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by Archaeology Newsroom

Goddesses of the Aegean. The one and the many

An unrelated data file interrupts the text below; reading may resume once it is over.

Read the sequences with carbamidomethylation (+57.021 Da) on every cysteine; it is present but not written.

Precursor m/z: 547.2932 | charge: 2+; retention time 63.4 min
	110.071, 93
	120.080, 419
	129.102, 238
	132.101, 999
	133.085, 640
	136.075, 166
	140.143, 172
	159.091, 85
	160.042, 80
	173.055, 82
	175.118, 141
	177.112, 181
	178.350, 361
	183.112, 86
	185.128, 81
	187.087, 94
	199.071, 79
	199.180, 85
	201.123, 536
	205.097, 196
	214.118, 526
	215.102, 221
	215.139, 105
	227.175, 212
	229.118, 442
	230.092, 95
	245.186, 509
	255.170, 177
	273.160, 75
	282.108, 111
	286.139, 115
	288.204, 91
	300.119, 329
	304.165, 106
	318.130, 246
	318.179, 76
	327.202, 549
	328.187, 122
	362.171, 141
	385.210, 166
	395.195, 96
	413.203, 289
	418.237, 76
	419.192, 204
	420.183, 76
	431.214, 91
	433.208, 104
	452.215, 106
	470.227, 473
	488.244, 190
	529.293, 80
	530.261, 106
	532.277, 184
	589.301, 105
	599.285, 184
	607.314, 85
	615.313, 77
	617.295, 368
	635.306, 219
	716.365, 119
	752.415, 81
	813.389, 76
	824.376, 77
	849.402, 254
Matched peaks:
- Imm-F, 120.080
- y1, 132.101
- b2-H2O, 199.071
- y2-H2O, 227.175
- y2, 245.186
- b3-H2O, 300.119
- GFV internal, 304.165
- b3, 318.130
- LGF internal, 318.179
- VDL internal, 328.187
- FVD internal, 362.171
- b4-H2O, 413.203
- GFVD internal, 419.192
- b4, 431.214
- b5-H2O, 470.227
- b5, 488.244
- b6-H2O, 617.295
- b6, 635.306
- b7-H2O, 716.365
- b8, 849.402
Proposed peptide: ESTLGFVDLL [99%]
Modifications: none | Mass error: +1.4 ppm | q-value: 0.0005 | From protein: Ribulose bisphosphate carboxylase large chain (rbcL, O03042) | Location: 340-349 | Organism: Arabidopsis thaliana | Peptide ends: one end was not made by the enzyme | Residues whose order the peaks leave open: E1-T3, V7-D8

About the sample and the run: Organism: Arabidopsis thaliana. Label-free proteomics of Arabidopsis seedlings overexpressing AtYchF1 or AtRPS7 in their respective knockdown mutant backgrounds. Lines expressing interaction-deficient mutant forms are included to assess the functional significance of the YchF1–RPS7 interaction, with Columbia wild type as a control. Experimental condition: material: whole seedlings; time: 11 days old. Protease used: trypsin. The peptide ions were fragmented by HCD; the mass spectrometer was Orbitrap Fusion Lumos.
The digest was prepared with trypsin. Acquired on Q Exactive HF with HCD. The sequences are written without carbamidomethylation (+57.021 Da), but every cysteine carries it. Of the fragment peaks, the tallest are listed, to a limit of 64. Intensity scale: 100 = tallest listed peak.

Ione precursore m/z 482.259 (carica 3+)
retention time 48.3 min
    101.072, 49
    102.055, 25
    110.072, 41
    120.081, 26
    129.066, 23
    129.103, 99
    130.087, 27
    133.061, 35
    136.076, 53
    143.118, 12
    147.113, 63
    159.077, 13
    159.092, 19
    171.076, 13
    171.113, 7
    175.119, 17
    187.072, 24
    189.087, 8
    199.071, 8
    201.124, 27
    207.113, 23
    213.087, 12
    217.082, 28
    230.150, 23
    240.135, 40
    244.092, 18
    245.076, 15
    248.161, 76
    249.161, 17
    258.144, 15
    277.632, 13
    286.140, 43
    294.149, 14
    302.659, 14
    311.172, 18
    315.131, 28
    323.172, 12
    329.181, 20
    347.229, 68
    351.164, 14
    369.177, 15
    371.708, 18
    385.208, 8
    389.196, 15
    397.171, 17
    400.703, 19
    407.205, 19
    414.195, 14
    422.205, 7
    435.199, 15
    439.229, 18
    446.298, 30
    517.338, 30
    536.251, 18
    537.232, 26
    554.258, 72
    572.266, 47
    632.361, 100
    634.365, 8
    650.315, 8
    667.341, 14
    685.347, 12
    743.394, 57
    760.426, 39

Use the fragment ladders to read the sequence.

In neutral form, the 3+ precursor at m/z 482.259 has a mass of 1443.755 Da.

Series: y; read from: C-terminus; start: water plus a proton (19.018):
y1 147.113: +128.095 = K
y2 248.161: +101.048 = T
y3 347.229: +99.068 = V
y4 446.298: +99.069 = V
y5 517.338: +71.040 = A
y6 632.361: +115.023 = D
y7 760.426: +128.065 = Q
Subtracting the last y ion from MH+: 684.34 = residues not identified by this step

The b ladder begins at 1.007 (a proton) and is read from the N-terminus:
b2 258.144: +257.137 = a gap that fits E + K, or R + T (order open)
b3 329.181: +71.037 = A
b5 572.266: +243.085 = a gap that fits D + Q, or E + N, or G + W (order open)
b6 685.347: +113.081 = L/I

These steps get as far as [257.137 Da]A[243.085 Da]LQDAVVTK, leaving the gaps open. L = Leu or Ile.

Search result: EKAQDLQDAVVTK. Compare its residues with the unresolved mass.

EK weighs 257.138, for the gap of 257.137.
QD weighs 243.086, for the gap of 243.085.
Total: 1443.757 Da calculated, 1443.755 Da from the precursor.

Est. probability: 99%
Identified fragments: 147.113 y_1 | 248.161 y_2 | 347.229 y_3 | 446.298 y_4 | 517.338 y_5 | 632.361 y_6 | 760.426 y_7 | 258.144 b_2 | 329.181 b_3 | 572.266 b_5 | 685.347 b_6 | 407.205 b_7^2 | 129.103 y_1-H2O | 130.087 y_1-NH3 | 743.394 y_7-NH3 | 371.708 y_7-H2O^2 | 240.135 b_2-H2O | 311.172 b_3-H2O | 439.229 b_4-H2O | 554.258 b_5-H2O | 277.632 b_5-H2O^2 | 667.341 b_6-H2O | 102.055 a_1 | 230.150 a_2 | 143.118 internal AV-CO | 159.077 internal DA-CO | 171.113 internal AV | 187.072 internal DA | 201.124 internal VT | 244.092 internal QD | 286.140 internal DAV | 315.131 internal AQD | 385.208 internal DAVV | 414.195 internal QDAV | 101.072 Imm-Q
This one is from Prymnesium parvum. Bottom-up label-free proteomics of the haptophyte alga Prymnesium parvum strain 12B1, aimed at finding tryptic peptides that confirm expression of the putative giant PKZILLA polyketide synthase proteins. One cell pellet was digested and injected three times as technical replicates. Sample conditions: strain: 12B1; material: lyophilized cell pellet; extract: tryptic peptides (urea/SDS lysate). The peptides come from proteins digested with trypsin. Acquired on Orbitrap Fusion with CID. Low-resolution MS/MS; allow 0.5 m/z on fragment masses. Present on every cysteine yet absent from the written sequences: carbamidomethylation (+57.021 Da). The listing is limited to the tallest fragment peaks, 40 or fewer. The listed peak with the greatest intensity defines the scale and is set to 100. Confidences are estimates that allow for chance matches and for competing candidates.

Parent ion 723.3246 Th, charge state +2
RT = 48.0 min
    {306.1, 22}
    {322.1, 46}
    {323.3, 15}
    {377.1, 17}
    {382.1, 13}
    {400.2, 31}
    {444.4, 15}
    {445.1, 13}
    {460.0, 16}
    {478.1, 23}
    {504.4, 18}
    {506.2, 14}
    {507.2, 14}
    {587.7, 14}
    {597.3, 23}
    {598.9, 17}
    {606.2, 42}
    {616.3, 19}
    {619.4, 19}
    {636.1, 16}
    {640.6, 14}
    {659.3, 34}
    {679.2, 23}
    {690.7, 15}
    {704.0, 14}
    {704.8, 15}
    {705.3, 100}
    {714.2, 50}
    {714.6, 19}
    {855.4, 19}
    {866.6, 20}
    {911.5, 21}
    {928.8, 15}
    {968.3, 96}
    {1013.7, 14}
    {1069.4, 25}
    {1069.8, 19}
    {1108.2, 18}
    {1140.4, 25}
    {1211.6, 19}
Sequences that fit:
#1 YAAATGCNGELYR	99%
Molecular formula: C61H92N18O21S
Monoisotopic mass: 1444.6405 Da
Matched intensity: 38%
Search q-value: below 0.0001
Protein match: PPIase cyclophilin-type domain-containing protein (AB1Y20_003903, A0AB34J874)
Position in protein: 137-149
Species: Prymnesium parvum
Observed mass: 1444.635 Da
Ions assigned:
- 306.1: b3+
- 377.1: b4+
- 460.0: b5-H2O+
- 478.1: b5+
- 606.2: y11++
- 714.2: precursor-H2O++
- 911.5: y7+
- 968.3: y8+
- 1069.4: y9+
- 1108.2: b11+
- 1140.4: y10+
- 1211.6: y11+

Faith, religion and ritual cannot be interpreted only through the few preserved artefacts that come down to us. Therefore, we are obliged to use analogies with other regions or other periods for the interpretation of the representations of a certain culture or for the reconstruction of the nucleus of faith and personal devotion of the times. The Protohistory of the Aegean, from the Neolithic period down to the end of the Bronze Age, is not altogether rich in figurative representations, female images, however prevail among them. These rare representations have not been accidentally chosen from the everyday life of women. Thus, we must see in these figurines, reliefs, wall-paintings and seals a narrative thought and representation ,on one hand presupposing that magical explanations for the environment have been left behind; and on the other, that the humanization of the primeval power is realized in myths and in the representational arts. This reasoning is obvious in the Neolithic period, but already in the Early Bronze Age the civilizations of the Aegean follow diverse routes. Central Greece of the Early and Middle Bronze Age does not use a visual rendering of the goddess. The Cycladic civilization is rich in such representations, but after all it is Crete which leads the way. The powerful representation of the naked goddess of nature is now dressed in the town’s attire, and thus the figurine of the ritual appears, Myth comes to the fore, engraved on seals or painted in frescoes. Although the inhabitants of Mycenae have a different notion of deity, they adopt the new image of the goddess. Soon, however, a new approach is formed. During the last phase of the Bronze Age the figurines of the goddess reappear in the entire area of the Aegean -in Crete, central Greece and on the islands— as a reaction to the authoritative, centralized power of the palaces. This time, however, the image of the goddess is placed in a defined architectural sorrounding, that is, the small sacred edifices, in which the goddess of the Aegean Sea continues to live even beyond the Dark Ages.